Screening sarcoidosis patients for cardiac sarcoidosis: What the data really show
Cardiac sarcoidosis is a major cause of death in sarcoidosis patients. In most series, cardiac sarcoidosis is second only to pulmonary sarcoidosis in causes of death related to sarcoidosis , although cardiac sarcoidosis has been found to be the leading cause of death in some reports [2,3]. More importantly, the deaths from cardiac sarcoidosis may occur suddenly and early after diagnosis, relating to the development of a small focus of granulomatous inflammation in a strategically vulnerable portion of the cardiac conduction system.
ConclusionsAccording to our results in a clinical setting of recurrent or residual lymphoma, FLT is not significantly superior to FDG and it is unlikely that it will be employed independently. FLT may be restricted to a few specific cases, as complementary to standard FDG imaging, to confirm a diagnosis or to define a better target to biopsy. However, due to FLT suboptimal performance, many findings would remain inconclusive, requiring further diagnostic procedures and reducing the effectiveness of performing an additional FLT scan.
This article presents an oncologic patient with oropharyngeal cancer. After surgery with bilateral neck dissection and adjuvant radiation, the patient developed foreign body granuloma in the area of neck dissection in addition to cervical and mediastinal granuloma. Possible differential diagnoses in this situation are sarcoidosis or tumor-derived sarcoid-like lesions, but also metastases. Therefore, intensified follow-up is particularly important for oncologic patients developing granulomas. PMID: 31187149 [PubMed - as supplied by publisher]
AbstractPulse oximetry is an important diagnostic tool in monitoring and treating both in-patients and ambulatory patients. Modern pulse oximeters exploit different body sites (eg fingertip, forehead or earlobe). All those are bulky and uncomfortable, resulting in low patient compliance. Therefore, we evaluated the accuracy and precision of a wrist-sensor pulse oximeter (Oxitone-1000, Oxitone Medical) vs. the traditional fingertip device. Fifteen healthy volunteers and 23 patients were recruited. The patient group included chronic obstructive pulmonary disease (COPD) (N = 8), asthma (N = 6), sar...
Publication date: July 2019Source: Oral Surgery, Oral Medicine, Oral Pathology and Oral Radiology, Volume 128, Issue 1Author(s): Dr. Ronald Faram, Dr. Paul Freedman, Dr. Renee ReichChronic granulomatous inflammatory reactions are uncommon in the oral cavity. These lesions are reactive in origin and are characterized by macrophages which fuse to form multinucleated giant cells or transform into epithelioid histiocytes. Multiple etiologies exist for CGIR and include foreign body reactions to endogenous and exogenous materials, allergic reactions, infectious diseases (fungal or bacterial), sarcoidosis, and Crohn's disease. He...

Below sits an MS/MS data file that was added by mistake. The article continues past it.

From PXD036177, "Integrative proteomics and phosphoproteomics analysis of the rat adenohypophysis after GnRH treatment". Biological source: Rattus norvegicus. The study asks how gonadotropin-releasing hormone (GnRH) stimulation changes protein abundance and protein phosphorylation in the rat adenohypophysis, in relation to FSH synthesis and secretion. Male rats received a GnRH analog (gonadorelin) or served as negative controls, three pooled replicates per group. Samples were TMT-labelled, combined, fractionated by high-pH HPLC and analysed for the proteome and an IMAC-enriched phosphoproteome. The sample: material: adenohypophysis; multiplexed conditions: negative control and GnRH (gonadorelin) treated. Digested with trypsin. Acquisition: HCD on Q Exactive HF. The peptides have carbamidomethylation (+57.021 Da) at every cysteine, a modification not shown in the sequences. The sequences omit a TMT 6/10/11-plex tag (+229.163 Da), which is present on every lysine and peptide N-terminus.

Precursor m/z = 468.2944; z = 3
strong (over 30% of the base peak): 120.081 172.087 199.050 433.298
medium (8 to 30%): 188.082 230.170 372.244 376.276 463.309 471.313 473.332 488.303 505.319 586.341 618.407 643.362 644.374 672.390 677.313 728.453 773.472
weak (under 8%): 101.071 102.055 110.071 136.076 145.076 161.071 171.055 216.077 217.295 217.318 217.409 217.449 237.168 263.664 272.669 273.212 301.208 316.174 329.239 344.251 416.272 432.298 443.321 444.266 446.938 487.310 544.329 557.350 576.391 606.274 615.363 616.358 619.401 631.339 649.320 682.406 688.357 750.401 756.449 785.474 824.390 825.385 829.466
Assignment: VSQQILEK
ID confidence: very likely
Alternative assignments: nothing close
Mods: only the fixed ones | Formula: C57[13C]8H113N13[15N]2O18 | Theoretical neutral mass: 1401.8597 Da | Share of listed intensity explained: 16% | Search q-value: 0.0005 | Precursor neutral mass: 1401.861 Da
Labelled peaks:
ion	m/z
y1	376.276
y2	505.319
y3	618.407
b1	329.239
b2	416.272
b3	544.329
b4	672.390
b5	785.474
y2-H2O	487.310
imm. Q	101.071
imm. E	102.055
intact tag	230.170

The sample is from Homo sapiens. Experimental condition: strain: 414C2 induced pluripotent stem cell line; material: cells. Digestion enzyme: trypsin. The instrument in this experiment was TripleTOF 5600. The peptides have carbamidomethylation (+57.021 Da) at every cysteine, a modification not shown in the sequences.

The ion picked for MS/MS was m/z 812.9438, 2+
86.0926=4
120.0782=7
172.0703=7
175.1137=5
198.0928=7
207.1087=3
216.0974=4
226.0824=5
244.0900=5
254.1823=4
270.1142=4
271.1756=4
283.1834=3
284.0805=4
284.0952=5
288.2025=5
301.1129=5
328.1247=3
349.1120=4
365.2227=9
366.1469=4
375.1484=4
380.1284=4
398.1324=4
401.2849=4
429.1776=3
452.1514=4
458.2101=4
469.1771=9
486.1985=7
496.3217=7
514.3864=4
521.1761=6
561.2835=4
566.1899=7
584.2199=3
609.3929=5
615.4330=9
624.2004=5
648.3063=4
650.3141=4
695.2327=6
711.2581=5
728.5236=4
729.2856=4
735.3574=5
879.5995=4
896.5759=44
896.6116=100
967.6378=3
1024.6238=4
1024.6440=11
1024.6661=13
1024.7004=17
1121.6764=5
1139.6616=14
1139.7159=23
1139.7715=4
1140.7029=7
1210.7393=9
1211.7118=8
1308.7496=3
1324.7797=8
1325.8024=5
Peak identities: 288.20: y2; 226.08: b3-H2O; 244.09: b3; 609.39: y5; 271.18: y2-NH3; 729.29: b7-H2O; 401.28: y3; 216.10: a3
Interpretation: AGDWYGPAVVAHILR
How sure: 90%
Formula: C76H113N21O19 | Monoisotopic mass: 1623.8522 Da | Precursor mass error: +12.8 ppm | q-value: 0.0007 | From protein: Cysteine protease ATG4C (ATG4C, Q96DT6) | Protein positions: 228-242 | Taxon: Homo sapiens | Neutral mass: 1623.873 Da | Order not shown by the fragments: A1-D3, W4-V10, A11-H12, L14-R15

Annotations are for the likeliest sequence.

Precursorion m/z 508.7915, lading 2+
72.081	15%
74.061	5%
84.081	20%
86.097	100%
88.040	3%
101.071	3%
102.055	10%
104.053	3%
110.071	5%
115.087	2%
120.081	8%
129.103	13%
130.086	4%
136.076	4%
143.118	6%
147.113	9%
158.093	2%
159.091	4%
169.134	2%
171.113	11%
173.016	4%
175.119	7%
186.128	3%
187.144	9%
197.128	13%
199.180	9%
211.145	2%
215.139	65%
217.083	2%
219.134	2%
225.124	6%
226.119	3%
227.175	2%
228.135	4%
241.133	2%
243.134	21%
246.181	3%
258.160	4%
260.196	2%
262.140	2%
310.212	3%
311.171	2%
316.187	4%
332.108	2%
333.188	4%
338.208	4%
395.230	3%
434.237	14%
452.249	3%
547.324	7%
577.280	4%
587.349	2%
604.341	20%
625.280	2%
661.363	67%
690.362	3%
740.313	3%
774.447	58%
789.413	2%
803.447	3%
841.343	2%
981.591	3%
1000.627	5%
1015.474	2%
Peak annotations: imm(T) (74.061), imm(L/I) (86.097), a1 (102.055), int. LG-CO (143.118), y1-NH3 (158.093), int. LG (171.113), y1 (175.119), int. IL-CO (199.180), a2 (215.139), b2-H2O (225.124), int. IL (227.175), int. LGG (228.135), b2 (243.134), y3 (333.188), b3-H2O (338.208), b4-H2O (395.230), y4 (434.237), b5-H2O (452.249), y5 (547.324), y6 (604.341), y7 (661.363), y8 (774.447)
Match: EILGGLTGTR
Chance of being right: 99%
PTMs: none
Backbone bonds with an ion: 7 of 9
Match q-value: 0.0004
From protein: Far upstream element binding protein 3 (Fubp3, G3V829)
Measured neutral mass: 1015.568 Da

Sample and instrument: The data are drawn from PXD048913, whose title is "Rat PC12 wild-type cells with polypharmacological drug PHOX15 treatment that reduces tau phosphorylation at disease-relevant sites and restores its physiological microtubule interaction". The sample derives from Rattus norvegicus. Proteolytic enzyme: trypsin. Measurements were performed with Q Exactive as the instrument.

ConclusionOur preliminary data suggest that, compared to FDG imaging, somatostatin receptor-targeted imaging may be less sensitive for the detection of myocardial inflammation, but comparable for detecting extra-cardiac inflammation.
The clinical phenomenon of a spontaneous disappearance of an enhancing lesion on cerebral computed tomography (CCT) or magnetic resonance imaging with gadolinium (MRI) is referred to as a vanishing tumor . This is a phenomenon observed in 1:60.000 –1:100.000 cancer patients.  The differential diagnoses include primary central nervous system lymphoma (PCNSL), demyelinating disease, glioma with spontaneous regression, inflammatory disease, such as sarcoidosis, Behcets disease/angiitis with granoulomatosis and parasitic disease.
ConclusionSUVmax and TLuG are equal in determining the response to infliximab in pulmonary sarcoidosis patients. Furthermore, SUVmax and TLuG at initiation of infliximab can predict change in lung function after treatment. Since TLuG is a more time-consuming tool, we recommend to use SUVmax of the lung parenchyma for response monitoring in pulmonary sarcoidosis.
AbstractThe disease burden, risk factors and clinical sequelae of CMV reactivation in patients with rheumatologic conditions is poorly understood. We have described a cohort with underlying rheumatic disease and CMV, and compared a subgroup with systemic lupus erythematosus (SLE) to controls to identify potential risk factors for CMV reactivation. Adults with rheumatic disease and CMV infection from 2000 –2015 were identified. SLE cases were matched 3:1 with controls based on age, sex and year of admission, and compared. Fourteen patients were included (6 SLE, 4 rheumatoid arthritis, 2 sarcoidosis, 1 psoriatic arthri...
ConclusionGeoepidemiological research should focus on evaluating the combined effects of environmental and genetic factors, the identification of clusters of geographically driven exposures, and more precise measurement of all personal exposures (degree of combination, length, and level of exposure).